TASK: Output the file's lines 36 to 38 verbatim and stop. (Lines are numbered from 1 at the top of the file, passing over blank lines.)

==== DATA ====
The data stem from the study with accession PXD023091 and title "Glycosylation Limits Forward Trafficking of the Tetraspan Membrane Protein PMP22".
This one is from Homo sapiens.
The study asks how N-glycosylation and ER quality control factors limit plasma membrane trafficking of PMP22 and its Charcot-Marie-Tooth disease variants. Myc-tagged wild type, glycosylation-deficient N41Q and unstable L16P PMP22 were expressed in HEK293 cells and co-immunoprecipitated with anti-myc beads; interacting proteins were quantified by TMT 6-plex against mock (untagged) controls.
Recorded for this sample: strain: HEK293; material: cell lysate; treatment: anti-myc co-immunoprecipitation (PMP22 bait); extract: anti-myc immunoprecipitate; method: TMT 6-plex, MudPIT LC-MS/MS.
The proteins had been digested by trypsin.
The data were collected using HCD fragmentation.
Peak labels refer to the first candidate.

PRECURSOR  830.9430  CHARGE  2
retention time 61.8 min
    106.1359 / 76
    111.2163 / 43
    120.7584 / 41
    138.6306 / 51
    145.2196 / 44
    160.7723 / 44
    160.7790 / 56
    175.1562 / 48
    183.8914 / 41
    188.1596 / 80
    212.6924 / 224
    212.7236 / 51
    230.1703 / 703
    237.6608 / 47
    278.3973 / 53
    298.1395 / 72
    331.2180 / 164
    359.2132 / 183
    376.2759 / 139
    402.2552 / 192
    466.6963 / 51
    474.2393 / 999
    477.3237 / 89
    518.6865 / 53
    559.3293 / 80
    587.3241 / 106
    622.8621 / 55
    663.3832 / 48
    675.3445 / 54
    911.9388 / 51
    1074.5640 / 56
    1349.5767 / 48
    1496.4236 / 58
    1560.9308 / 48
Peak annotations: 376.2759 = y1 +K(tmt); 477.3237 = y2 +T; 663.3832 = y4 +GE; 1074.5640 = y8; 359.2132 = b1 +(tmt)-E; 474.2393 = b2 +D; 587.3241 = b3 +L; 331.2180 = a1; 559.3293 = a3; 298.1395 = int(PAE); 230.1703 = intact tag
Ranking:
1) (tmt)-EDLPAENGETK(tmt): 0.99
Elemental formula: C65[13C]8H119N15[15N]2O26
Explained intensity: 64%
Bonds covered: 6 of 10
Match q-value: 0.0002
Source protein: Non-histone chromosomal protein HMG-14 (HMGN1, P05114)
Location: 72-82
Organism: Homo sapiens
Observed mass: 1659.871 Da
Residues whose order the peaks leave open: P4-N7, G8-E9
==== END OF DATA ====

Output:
    622.8621 / 55
    663.3832 / 48
    675.3445 / 54